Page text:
Good news from CadSoft this week. They didn’t miss all the complaints about their decision to use a Node Lock License for EAGLE 7. This had meant that users of the popular PCB design software would be limit on how many machines they could use the software with a license. They have removed License Management from the package (and all the citizens rejoiced).
We’re tripping over the growing pile of hardware that boast the “next-big-thing” in getting devices onto a network. That’s not a complaint at all. This time around it’s a cell chip, the U-blox SARA-U260, which can connect to 3G on the AT&T network and is just 16x26mm. They call it world’s smallest but we have no idea if that’s true or not. Anyone have a source and/or pricing for these? [Thanks Austin]
This guy loves his Nixie tube. How much? To the extent that he built up a hardware and software interface that behaves much like a pet. It’s voice activated, and the infectious delight of [Glasslinger’s] video demo is in itself worth watching. [Thanks Morris]
Making this Magnetic Stripe Reader work as a USB device is really nothing more than adding a serial-to-USB converter. The journey to find the way to add the converter makes for a fun read though.
We know from watching Breaking Bad that you can kill power to a building by shorting the power lines outside with a huge bouquet of mylar balloons. This installation is a twist on the idea. Connecting one mylar balloon to a Van de Graaff generator and floating it next to another results in an oscillating repel-discharge-repel cycle. [Thanks filnt via NPR]
8 thoughts on “Hackaday Links: October 5th, 2014”
OK now, in your best Mortal Combat voice, “Mylar balloons, FIGHT!”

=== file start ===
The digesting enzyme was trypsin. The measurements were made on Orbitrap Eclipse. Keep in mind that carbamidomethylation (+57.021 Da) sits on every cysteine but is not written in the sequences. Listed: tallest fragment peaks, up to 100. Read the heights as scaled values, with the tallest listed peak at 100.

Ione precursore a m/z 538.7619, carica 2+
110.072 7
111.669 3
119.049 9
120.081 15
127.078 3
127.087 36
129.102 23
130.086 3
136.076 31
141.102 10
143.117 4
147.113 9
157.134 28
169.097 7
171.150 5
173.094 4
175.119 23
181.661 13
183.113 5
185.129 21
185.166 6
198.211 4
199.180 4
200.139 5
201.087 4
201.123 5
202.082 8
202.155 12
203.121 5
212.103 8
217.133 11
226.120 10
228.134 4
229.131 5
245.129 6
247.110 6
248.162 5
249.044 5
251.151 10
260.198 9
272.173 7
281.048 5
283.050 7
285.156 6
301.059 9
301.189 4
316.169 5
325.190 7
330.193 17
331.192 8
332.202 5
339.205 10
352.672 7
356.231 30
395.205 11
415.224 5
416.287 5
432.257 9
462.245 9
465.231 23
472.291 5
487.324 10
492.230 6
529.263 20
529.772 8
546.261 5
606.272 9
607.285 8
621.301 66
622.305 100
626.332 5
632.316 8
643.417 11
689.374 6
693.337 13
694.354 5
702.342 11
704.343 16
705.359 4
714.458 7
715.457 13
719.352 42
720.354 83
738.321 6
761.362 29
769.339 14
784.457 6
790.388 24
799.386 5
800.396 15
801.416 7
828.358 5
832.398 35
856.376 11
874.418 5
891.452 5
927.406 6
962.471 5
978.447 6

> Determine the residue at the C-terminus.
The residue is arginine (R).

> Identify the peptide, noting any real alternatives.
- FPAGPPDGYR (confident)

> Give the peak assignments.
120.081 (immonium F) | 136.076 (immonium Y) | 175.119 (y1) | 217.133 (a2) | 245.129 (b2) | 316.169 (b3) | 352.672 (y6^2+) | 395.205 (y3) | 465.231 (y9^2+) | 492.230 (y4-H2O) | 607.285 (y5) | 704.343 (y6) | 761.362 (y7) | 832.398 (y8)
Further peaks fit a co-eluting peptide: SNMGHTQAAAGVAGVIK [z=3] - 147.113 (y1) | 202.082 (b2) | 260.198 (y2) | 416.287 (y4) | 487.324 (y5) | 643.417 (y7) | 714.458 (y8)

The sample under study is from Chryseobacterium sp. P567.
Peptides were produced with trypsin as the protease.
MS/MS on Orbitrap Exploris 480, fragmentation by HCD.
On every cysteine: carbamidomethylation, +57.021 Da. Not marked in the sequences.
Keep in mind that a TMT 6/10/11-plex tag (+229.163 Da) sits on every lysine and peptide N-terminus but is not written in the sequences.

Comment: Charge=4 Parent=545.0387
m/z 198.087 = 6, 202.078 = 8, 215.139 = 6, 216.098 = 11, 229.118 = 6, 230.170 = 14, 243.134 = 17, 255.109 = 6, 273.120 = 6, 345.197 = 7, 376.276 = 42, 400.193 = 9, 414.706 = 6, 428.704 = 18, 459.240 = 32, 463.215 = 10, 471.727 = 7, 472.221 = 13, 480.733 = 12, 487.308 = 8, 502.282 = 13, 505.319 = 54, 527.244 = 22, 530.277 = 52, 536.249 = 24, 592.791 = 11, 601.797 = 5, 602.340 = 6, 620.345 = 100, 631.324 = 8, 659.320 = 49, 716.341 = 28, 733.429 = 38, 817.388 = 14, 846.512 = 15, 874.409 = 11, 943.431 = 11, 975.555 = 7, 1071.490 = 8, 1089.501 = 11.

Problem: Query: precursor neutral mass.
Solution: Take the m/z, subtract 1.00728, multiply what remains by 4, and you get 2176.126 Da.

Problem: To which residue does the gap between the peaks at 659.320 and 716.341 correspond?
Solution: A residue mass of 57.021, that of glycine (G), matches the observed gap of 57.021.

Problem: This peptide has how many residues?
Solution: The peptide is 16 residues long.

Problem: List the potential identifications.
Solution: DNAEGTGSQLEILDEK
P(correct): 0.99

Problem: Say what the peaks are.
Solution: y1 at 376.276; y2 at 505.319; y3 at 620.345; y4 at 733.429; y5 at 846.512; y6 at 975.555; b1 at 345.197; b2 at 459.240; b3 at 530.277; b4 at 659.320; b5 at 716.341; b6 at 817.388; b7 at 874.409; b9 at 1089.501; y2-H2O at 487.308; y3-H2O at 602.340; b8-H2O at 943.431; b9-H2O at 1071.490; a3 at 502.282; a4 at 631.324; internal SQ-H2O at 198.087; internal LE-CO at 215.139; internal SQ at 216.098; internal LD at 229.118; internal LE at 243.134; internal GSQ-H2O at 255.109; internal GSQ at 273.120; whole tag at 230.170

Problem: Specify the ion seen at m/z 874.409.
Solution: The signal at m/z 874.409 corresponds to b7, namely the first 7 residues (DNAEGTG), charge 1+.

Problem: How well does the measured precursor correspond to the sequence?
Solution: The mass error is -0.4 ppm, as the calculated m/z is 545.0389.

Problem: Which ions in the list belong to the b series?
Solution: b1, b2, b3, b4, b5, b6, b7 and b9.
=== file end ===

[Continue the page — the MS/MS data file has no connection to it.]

The Eagle licensing scheme changed TWO MONTHS AGO, and I am pretty sure that HaD already reported on it at least once.
The IoT’s will NEVER take off until the 3G business model in the States changes. Who’s going to buy a 3G module no matter how small or cheap when you have to pay a monthly fee to connect?
Agreed, at least options seem to be slightly headed in the right direction thought, with some carriers you can pick up a non-contract data/voice plan and keep it <$10 a month with what would probably be reasonable IoT data usage these days.
“IoT” can mean anything to anyone, but as far as putting cellular connectivity into things that are not phones/smartphones, this has been called “Cellular M2M” for a long time. It’s pretty niche-y, not only due to the service contract, but also due to the cost of the device and the fact that it isn’t something that can be easily battery-powered. Unattended devices don’t have anyone to recharge them every week.
Ublox is most known for having the finest GPS modules. They are Swiss, and if you have to ask what the price is, then it’s too much. :)
would be limit
I don’t know about any game-movie but I and power company people have known for years about the hazards of metalized Mylar balloons. Why anyone is allowed to sell them with helium in them I don’t know. It ought to be a Federal issue, any balloon with helium at all.
Yeah. Only put Hydrogen in them. The first arc will ignite the lifting gas, which will be (rapidly) converted to harmless water vapor. The balloons will be converted into ash and confetti, which will float gently to the ground. =D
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